Against my better judgment, Aki convinced me to bring her Frisbee along on this walk on the Rainforest Trail. The beach will be the problem. The little dog likes to wash off her toy. When distracted by a crow or even a wind gust she lets the Frisbee ride away on the tide. Not this time little dog.
On the forest trail to the beach I look for paper lantern shaped blueberry blossoms but find them still wrapped tight against the cold. We have better luck with the skunk cabbage, which appear as a clutch of boats being pulled across a mossy sea by yellow spinnaker sails. Territorial bird songs and the casual appearance of a robin confirm the death of winter.
The blacks and whites of crows and gulls provide most of the animated color on the beach. Aki holds her orange Frisbee in her mouth as I watch one of her other humans skip rocks on the sea surface. After the last one plunks beneath the water I spot the little dog looking toward the glacier. Between her and the river of ice floats her Frisbee. Thanks to tides and an onshore breeze Aki’s toy is on a course to a nearby beach. We walk over to the most likely landing zone and wait. It takes forty-five minutes for the Frisbee to make the passage. It lands near a beautiful sea anemone. But for Aki’s carelessness, I would have need seen it’s gold-flecked green tendrils.
The trail to Dupont leads to a World War II ruin, not to heaven. But I still feel like a soul in purgatory. Cursed looking tree roots try to catch my feet as I maneuver around hemlock trees that cling to a precipitous slope. Super-slick patches of ice lay between the roots. Aki has no problem with either of these challenges. She scampers up or under or around the hazards and waits patiently for me to work my way through each danger zone.
A mile in we enter a zone of windblown trees, each ripped out by the roots. Rocks that the tree roots had formed around remain stranded in their root wads. It’s been at least five years since we last walked to Dupont. Then, this section of the forest offered a peaceful place to rest and enjoy a filtered view of Gastineau Channel. Now, it is a metaphor for the devastation of war, which makes a kind of sense given where the trail through upheaval ends. Dupont once served as a depository for bombs and other munitions. Today alder trees crowd the ruins of bomb cribs and the old loading wharf that is no longer useable. We catch Dolly Varden trout in the stream that once provided water for the war workers. Aki loves to chase her Frisbee on the flat beach where they staged explosives for loading. If I didn’t know that we would have to pass back through the blow-down zone, I could almost forget that parts of the world are at war.
For the first time in a week, Aki sees her shadow. But, she doesn’t look at her dark self. She concentrates on an orange colored disk that flies along the shore of Mendenhall Lake. After running her Frisbee to ground, the little dog trots up to me. Distracted by a nearby eagle, I give Aki a nonchalant pat. The eagle, an immature bald, perches on a small rock and faces the glacier. I wonder if the big bird is stunned by the glowing river of ice or merely enjoy the warmth of afternoon sun on its chestnut colored back.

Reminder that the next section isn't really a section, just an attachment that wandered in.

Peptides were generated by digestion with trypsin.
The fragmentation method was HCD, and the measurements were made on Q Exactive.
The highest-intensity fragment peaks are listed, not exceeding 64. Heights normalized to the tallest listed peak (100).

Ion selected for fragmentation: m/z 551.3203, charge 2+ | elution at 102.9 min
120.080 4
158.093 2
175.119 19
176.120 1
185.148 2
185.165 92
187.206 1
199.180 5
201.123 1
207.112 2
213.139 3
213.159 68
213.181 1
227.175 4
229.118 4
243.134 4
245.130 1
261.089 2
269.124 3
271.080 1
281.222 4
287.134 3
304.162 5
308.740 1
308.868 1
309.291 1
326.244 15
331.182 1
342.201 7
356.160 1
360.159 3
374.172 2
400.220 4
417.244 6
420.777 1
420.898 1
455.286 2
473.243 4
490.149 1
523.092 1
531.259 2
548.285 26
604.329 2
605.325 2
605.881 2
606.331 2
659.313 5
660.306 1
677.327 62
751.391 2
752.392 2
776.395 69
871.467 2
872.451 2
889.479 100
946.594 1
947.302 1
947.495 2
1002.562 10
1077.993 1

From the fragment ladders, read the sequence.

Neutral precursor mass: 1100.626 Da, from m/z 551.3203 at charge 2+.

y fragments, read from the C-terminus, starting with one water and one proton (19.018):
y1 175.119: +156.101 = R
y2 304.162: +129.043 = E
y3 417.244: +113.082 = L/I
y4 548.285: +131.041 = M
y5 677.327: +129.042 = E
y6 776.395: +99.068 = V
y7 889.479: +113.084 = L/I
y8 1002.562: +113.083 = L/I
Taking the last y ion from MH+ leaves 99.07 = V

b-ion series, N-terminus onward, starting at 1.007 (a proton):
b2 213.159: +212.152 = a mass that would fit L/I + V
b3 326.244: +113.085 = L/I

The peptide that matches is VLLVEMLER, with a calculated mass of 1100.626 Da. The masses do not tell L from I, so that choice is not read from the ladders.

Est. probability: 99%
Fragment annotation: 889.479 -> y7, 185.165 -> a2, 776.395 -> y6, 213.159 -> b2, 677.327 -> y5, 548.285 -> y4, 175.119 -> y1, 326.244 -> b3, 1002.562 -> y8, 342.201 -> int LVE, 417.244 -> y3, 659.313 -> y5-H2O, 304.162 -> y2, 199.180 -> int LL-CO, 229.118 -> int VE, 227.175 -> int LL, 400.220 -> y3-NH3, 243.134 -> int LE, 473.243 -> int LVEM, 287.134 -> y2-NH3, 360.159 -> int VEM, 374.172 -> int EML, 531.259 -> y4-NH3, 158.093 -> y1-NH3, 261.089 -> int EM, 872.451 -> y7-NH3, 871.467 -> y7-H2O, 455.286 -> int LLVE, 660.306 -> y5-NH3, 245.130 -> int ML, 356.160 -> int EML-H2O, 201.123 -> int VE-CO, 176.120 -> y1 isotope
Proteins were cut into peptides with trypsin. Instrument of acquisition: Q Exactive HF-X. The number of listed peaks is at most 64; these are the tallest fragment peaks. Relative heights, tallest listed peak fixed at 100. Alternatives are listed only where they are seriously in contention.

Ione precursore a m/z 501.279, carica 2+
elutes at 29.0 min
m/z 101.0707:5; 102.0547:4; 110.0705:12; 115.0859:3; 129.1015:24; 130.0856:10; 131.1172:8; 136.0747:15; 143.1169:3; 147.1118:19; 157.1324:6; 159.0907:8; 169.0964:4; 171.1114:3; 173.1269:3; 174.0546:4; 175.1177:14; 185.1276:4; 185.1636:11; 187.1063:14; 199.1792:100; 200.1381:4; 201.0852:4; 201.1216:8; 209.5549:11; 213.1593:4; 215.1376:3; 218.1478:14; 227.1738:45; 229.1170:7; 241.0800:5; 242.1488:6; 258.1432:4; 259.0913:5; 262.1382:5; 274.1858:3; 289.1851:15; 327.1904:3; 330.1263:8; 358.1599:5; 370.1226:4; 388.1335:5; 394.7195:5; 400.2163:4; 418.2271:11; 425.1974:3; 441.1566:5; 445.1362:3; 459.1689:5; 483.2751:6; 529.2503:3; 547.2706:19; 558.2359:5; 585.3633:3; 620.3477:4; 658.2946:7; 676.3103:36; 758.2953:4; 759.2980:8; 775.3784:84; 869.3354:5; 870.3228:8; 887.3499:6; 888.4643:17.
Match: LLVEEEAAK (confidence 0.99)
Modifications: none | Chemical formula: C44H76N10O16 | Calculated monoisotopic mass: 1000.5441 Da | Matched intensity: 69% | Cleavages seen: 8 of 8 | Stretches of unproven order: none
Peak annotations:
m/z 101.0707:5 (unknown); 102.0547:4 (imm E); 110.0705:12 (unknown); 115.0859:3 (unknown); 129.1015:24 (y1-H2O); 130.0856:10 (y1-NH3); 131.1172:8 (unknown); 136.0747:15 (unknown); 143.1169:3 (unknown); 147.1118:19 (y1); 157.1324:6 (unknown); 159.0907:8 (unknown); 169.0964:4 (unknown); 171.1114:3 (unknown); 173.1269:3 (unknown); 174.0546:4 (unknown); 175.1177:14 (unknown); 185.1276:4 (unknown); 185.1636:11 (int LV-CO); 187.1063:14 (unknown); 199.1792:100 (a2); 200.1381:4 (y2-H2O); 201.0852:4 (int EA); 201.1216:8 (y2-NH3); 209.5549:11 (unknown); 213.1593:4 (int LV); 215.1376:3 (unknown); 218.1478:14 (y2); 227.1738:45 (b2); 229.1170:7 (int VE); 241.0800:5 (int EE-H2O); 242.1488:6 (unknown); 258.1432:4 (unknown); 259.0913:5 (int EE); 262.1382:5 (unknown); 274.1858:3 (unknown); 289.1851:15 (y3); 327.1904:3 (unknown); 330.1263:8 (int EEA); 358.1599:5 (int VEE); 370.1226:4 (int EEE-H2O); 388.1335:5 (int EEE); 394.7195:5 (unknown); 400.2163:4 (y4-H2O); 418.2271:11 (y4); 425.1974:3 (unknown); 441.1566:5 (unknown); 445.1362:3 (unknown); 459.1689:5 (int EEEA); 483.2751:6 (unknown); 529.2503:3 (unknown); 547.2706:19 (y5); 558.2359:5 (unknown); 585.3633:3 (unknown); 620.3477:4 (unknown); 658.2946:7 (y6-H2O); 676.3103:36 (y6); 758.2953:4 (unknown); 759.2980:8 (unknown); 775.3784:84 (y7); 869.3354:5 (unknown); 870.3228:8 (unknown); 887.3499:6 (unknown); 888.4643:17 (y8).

The eagle turns its head to watch us. We place Aki on a lead so she won’t disturb the bird and circle around it. But we can’t avoid entering its privacy zone and it breaks into flight.
After visiting a monster-sized beaver dam, we circle back to car but have to pause to let two mature bald eagles bathe in peace in a shallow stream. When other dog walkers approach these birds from the opposite direction they fly up into a nearby cottonwood tree and give us the stink eye when we pass underneath their roost.
Aki, fur plastered by a downpour to her nose, whines. It is a pleading whine, not one expressing misery. Even though rain pounds down on this mountain meadow from clouds that make day seem like night, the little dog still wants me to play catch with her Frisbee. The orange saucer lies at her feet. I pick it up and toss it out over a wet, undulating blanket of fall colors. She dashes after it, sounding her predator growl.
Aki is not the only thing on this meadow adapted to inclement weather. Round, red cranberries lie by the dozen on top of crimson beds of moss. The rain enhances their beauty as it does the yellowing deer cabbage and blood-red bear berry plants. I head over to a pocket pond to check how this heavy rain affects the water skimmers. They ride their’ home water’s surface, bobbing slightly as the rain ripples pass under them.
Aki may not suffer distractions from a mobile device like many of the humans we pass on trails. By plugging their ears with buds, they take hearing out of their toolbox for experiencing nature. They might even miss the shadow of a bald eagle flying over the smart phone they clutch in a hand. Today I learned that her Frisbee has a similar impact on Aki.
We are walking along the edge of Mendenhall River where it enters Fritz Cove. The incoming tide has flooded much of the beach. As usual, a half-a-dozen bald eagles are roosting in riverside spruce. Each watches us pass, perhaps eying Aki as a possible meal. Normally, the little dog hugs the forest edge when eagles take up stations in the tall spruce. Today, as if advertizing poodle meat, while chasing down her Frisbee, she dashes out to the water’s edge and springs like Tigger in the windblown grass.